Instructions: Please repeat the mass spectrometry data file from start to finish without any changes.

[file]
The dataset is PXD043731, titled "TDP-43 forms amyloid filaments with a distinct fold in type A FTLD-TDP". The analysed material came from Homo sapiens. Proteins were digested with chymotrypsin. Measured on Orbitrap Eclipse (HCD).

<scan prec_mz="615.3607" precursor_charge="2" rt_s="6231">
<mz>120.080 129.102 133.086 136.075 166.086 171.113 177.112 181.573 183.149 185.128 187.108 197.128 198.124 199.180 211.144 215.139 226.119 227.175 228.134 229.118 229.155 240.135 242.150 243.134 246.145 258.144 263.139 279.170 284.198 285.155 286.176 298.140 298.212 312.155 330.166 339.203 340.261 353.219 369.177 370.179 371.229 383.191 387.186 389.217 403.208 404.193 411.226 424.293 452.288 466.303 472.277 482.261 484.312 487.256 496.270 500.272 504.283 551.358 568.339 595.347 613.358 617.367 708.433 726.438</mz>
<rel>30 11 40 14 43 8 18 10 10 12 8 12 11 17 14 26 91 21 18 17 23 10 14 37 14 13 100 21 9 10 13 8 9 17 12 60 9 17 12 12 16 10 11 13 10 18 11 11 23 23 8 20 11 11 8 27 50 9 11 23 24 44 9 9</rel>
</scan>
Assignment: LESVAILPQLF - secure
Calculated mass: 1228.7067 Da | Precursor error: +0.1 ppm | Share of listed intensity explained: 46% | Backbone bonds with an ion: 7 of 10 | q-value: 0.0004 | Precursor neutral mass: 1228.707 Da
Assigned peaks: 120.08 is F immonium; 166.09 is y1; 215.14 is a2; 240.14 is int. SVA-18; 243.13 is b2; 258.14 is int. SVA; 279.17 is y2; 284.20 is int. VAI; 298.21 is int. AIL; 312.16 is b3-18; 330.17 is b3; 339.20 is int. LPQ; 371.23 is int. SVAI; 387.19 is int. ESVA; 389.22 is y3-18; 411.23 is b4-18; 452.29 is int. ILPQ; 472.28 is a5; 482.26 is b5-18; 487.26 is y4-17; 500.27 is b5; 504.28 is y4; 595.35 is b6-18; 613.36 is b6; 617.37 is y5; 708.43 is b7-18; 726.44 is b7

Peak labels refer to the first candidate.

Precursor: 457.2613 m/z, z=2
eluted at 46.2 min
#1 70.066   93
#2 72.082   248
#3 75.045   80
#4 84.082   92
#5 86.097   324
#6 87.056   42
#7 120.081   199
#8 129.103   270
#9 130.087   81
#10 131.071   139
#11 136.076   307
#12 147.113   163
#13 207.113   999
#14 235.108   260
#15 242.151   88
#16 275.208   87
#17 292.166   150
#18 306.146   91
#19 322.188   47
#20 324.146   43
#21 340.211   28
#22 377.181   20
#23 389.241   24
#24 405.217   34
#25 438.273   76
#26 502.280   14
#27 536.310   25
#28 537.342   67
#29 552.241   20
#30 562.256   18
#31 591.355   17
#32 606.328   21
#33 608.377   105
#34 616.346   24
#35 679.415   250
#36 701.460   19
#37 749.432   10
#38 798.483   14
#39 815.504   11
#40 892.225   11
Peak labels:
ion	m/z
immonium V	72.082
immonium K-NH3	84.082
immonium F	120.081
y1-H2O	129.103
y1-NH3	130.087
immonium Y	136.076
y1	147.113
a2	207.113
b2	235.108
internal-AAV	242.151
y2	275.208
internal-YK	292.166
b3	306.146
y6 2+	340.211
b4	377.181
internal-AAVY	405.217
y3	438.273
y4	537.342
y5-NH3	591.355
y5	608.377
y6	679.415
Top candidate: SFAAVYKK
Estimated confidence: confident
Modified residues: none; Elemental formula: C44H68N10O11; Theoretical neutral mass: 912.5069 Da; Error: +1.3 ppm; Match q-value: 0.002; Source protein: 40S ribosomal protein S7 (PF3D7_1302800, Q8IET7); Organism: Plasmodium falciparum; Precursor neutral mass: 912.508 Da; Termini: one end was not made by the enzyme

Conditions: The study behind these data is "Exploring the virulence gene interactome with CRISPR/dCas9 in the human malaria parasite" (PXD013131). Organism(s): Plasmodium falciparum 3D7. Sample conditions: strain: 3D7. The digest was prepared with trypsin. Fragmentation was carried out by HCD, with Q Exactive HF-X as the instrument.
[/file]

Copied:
The dataset is PXD043731, titled "TDP-43 forms amyloid filaments with a distinct fold in type A FTLD-TDP". The analysed material came from Homo sapiens. Proteins were digested with chymotrypsin. Measured on Orbitrap Eclipse (HCD).

<scan prec_mz="615.3607" precursor_charge="2" rt_s="6231">
<mz>120.080 129.102 133.086 136.075 166.086 171.113 177.112 181.573 183.149 185.128 187.108 197.128 198.124 199.180 211.144 215.139 226.119 227.175 228.134 229.118 229.155 240.135 242.150 243.134 246.145 258.144 263.139 279.170 284.198 285.155 286.176 298.140 298.212 312.155 330.166 339.203 340.261 353.219 369.177 370.179 371.229 383.191 387.186 389.217 403.208 404.193 411.226 424.293 452.288 466.303 472.277 482.261 484.312 487.256 496.270 500.272 504.283 551.358 568.339 595.347 613.358 617.367 708.433 726.438</mz>
<rel>30 11 40 14 43 8 18 10 10 12 8 12 11 17 14 26 91 21 18 17 23 10 14 37 14 13 100 21 9 10 13 8 9 17 12 60 9 17 12 12 16 10 11 13 10 18 11 11 23 23 8 20 11 11 8 27 50 9 11 23 24 44 9 9</rel>
</scan>
Assignment: LESVAILPQLF - secure
Calculated mass: 1228.7067 Da | Precursor error: +0.1 ppm | Share of listed intensity explained: 46% | Backbone bonds with an ion: 7 of 10 | q-value: 0.0004 | Precursor neutral mass: 1228.707 Da
Assigned peaks: 120.08 is F immonium; 166.09 is y1; 215.14 is a2; 240.14 is int. SVA-18; 243.13 is b2; 258.14 is int. SVA; 279.17 is y2; 284.20 is int. VAI; 298.21 is int. AIL; 312.16 is b3-18; 330.17 is b3; 339.20 is int. LPQ; 371.23 is int. SVAI; 387.19 is int. ESVA; 389.22 is y3-18; 411.23 is b4-18; 452.29 is int. ILPQ; 472.28 is a5; 482.26 is b5-18; 487.26 is y4-17; 500.27 is b5; 504.28 is y4; 595.35 is b6-18; 613.36 is b6; 617.37 is y5; 708.43 is b7-18; 726.44 is b7

Peak labels refer to the first candidate.

Precursor: 457.2613 m/z, z=2
eluted at 46.2 min
#1 70.066   93
#2 72.082   248
#3 75.045   80
#4 84.082   92
#5 86.097   324
#6 87.056   42
#7 120.081   199
#8 129.103   270
#9 130.087   81
#10 131.071   139
#11 136.076   307
#12 147.113   163
#13 207.113   999
#14 235.108   260
#15 242.151   88
#16 275.208   87
#17 292.166   150
#18 306.146   91
#19 322.188   47
#20 324.146   43
#21 340.211   28
#22 377.181   20
#23 389.241   24
#24 405.217   34
#25 438.273   76
#26 502.280   14
#27 536.310   25
#28 537.342   67
#29 552.241   20
#30 562.256   18
#31 591.355   17
#32 606.328   21
#33 608.377   105
#34 616.346   24
#35 679.415   250
#36 701.460   19
#37 749.432   10
#38 798.483   14
#39 815.504   11
#40 892.225   11
Peak labels:
ion	m/z
immonium V	72.082
immonium K-NH3	84.082
immonium F	120.081
y1-H2O	129.103
y1-NH3	130.087
immonium Y	136.076
y1	147.113
a2	207.113
b2	235.108
internal-AAV	242.151
y2	275.208
internal-YK	292.166
b3	306.146
y6 2+	340.211
b4	377.181
internal-AAVY	405.217
y3	438.273
y4	537.342
y5-NH3	591.355
y5	608.377
y6	679.415
Top candidate: SFAAVYKK
Estimated confidence: confident
Modified residues: none; Elemental formula: C44H68N10O11; Theoretical neutral mass: 912.5069 Da; Error: +1.3 ppm; Match q-value: 0.002; Source protein: 40S ribosomal protein S7 (PF3D7_1302800, Q8IET7); Organism: Plasmodium falciparum; Precursor neutral mass: 912.508 Da; Termini: one end was not made by the enzyme

Conditions: The study behind these data is "Exploring the virulence gene interactome with CRISPR/dCas9 in the human malaria parasite" (PXD013131). Organism(s): Plasmodium falciparum 3D7. Sample conditions: strain: 3D7. The digest was prepared with trypsin. Fragmentation was carried out by HCD, with Q Exactive HF-X as the instrument.